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Commit to Planning Your Day

Updated: Oct 5



Have you ever found yourself thinking there is more work in the day than there are hours? Or constantly find yourself not being able to finish your to-do-list? If so, you are not alone. Today’s digital world is full of distractions. We send and receive emails 24 hours a day and friends and family are always texting. According to Statista, the average daily social media usage of internet users worldwide is 144 minutes per day, up from 142 minutes in the previous year. Meaning the average person spends nearly 2 ½ hours each day thumb-scrolling, posting, liking, and curating social content. Include other digital distractions such as email and text messages and it’s no wonder people feel as though they don’t have enough time during the day to get important stuff done.

If you want to be someone who accomplishes what you set out to do, you will need to make a commitment to planning your day. Planning your day reduces procrastination and allows you to devote your mental capacity to completing tasks. Every minute of planning can save you up to 10 minutes of production. Who doesn’t want to save time? If you do the math, 10 minutes spent planning out your day, can equal an hour and half of productivity time for yourself. This number might not seem significant. But compounded that over the course of a month and your hours of productivity can increase about 30 hours. Just think of all the possibilities you could be doing with 30 extra hours each and every month.

Putting Planning Into Practice

The first step when planning your day is to have a goal in mind. Do you have something you want to get done by the end of the week? Are you working on a larger project that is going to take several weeks? When you have a weekly goal, you can break it down into smaller steps that are accomplished each day. Maybe you work better by planning on a day to day basis. Regardless, one recommended approach is to write down what you want to get done the DAY BEFORE or in the MORNING before you start your day. Make a list of everything you need to get done before the end of the day and the time you plan to commit to each of the tasks. It will take some time getting used to how much time is required to perform certain activities or tasks. The longer you plan these things out, the more accurate the time will be. One of the benefits of planning out your day the night before is it reduces the valuable time spent making decisions in the morning. You can get started right away. We have provided a sample below of a planned morning:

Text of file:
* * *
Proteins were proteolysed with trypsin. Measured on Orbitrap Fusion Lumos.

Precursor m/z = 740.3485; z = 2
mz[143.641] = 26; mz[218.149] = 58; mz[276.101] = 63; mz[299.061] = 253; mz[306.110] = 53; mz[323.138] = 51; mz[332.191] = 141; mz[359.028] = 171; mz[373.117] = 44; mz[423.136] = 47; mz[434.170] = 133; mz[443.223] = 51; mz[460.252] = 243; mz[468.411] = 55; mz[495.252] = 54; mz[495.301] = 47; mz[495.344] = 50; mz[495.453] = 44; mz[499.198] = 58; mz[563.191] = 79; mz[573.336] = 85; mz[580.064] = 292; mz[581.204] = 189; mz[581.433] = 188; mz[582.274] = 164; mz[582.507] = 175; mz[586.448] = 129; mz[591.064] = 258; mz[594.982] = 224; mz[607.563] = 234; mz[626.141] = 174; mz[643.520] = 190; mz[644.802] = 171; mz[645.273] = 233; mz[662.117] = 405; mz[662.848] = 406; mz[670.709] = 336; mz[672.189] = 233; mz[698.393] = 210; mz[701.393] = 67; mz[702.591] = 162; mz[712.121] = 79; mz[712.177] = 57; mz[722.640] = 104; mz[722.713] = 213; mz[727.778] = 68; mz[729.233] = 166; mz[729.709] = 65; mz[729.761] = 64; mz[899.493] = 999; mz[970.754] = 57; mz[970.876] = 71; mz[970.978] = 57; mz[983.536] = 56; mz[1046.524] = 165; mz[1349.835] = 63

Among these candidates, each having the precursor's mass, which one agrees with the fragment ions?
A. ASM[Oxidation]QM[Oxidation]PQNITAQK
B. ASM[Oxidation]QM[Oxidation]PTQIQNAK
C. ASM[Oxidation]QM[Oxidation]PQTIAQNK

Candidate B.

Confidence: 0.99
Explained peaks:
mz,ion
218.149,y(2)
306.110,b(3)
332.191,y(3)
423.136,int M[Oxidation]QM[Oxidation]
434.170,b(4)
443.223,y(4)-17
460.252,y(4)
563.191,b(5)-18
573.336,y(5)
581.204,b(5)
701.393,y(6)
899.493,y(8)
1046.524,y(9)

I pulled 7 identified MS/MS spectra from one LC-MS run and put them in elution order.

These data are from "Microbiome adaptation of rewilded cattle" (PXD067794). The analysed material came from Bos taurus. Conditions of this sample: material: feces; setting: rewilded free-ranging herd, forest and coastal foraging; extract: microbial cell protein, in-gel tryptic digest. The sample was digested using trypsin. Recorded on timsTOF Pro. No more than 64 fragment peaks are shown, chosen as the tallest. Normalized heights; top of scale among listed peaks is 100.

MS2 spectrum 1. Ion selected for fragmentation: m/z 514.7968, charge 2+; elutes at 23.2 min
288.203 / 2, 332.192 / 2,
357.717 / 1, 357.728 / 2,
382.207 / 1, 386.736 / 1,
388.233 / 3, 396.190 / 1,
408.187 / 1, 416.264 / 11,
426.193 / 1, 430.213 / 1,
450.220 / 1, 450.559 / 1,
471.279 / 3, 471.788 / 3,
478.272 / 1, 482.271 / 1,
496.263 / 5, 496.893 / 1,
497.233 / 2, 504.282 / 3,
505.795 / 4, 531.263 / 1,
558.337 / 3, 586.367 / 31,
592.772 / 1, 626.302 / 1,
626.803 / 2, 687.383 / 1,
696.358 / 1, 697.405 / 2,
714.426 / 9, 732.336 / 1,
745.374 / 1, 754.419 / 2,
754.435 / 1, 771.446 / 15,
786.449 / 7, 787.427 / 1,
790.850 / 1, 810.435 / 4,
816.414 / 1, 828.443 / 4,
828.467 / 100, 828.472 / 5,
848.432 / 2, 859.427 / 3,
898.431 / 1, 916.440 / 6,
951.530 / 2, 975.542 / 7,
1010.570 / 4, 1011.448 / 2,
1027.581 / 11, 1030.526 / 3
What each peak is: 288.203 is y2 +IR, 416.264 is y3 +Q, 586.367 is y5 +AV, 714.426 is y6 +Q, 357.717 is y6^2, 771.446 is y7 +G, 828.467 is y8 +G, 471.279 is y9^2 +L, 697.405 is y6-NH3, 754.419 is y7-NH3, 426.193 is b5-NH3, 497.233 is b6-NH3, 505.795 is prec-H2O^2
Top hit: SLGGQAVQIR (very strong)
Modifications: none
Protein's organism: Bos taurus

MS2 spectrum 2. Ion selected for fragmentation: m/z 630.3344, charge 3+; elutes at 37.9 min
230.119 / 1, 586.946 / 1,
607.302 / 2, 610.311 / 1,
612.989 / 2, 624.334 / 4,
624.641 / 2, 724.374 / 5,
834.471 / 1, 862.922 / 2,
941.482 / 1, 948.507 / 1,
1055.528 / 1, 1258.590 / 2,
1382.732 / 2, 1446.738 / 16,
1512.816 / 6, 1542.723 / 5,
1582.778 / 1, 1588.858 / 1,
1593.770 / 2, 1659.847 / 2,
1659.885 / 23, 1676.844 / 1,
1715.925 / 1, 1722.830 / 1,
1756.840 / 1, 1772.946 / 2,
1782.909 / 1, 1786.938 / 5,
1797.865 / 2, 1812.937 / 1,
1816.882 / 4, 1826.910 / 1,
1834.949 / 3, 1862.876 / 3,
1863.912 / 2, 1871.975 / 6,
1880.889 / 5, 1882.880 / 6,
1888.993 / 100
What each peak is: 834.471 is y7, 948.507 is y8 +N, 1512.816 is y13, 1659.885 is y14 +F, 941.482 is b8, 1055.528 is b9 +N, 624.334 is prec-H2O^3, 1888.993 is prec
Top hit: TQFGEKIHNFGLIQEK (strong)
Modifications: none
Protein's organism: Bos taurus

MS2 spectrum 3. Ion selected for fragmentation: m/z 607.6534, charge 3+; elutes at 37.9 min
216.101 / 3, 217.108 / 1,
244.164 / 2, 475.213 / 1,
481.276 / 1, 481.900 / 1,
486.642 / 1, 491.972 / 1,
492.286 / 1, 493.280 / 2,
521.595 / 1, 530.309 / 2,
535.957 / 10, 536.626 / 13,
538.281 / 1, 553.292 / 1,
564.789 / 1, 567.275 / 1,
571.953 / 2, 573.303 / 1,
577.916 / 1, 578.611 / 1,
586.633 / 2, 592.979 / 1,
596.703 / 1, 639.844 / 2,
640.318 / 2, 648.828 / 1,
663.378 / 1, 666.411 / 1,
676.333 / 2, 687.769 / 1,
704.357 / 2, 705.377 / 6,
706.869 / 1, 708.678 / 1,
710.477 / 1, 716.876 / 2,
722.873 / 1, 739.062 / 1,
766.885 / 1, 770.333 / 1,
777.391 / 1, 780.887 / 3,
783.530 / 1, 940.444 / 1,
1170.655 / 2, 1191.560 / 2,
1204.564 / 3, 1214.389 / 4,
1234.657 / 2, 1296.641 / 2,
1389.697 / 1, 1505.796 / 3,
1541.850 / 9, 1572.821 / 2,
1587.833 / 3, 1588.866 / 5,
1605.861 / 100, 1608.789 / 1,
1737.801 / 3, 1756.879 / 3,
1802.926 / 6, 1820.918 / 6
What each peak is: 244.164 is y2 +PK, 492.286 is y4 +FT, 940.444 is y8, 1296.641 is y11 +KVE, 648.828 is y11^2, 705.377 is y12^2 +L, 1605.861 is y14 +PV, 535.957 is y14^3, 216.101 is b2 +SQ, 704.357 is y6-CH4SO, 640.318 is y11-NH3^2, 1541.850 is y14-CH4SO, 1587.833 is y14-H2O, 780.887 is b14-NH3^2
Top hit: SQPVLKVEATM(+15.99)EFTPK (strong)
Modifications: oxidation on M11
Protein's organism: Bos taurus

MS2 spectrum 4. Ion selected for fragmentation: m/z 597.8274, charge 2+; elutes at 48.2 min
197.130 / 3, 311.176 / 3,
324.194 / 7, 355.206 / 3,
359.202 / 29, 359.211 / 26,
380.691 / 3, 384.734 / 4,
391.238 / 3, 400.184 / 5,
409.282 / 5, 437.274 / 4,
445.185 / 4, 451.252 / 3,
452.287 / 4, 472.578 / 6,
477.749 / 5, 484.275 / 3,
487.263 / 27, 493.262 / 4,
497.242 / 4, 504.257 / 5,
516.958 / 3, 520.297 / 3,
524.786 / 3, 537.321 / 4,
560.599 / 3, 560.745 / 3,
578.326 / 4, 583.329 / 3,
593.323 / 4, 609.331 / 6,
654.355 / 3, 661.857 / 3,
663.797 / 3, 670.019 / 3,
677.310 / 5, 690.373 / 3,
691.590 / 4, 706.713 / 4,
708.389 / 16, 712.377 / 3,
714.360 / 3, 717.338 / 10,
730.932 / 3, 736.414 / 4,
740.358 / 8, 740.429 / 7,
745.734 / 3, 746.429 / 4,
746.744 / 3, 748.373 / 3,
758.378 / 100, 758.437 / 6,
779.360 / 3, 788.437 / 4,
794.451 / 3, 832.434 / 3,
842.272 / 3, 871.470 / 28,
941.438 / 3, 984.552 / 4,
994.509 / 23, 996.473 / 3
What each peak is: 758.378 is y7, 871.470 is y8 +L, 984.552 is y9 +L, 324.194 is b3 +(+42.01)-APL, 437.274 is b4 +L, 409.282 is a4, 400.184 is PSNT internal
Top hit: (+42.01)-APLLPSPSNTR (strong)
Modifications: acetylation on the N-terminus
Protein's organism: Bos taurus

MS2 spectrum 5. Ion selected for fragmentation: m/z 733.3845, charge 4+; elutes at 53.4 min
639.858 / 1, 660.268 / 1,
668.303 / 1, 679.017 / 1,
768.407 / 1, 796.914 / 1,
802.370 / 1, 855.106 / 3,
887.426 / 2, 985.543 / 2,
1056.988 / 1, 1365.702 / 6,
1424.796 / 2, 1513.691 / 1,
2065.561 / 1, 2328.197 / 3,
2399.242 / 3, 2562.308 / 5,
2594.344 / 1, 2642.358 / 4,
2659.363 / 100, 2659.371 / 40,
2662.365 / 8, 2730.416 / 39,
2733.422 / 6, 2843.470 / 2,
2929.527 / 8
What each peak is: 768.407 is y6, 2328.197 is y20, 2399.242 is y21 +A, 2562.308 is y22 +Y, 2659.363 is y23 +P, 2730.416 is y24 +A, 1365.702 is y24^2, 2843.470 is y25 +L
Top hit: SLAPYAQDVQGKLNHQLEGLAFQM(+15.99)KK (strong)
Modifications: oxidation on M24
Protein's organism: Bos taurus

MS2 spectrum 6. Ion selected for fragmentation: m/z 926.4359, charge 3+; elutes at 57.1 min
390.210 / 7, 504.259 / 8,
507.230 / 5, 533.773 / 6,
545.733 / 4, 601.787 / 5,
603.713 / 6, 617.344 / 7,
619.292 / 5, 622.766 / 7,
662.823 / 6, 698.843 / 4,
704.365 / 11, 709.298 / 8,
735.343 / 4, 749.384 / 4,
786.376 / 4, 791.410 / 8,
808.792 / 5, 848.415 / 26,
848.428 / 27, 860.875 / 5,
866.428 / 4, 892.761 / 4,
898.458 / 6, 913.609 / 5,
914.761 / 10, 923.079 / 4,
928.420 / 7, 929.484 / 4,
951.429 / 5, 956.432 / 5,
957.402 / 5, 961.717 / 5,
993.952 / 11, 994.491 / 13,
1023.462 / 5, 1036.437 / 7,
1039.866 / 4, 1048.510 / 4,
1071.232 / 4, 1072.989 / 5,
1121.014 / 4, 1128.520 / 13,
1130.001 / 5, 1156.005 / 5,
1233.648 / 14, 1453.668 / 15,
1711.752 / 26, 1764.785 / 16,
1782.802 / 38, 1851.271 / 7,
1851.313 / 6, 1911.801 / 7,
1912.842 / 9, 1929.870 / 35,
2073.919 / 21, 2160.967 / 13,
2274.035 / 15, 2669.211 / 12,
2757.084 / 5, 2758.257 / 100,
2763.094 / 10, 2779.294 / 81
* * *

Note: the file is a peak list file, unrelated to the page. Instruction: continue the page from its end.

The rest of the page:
6:00 a.m. - 6:45 a.m. Daily Workout

6:45 a.m. - 8:00 a.m. Shower / Breakfast / Family Time

8:00 a.m. - 8:15 am. Morning Commute (walk downstairs to my office 😊)

8:15 a.m. - 10:00 a.m. Most Challenging Tasks

10:00 a.m. - 10:15 a.m. Break

10:15 a.m. - 11:15 a.m. Zoom Meeting

11:15 a.m. - 12:00 p.m. Email

When planning your day, it helps to schedule your most challenging tasks in the morning. First thing in the morning is when you are more likely to be mentally sharp. Also, completing this work first in the morning will reduce the anxiety caused by postponing and procrastinating.

Another thing to keep in mind when planning your day is flexibility. No matter how careful you are when mapping your routine, there are sure to be interruptions. Life happens. There will be unexpected, urgent items that need your attention. However, when planning your day becomes a habit, it will minimize the negative impact occasional interruptions may have on your productivity.


References and Resources:

  1. https://www.briantracy.com/blog/time-management/plan-ahead-and-increase-productivity/

  2. https://www.lifehack.org/882629/planning-your-day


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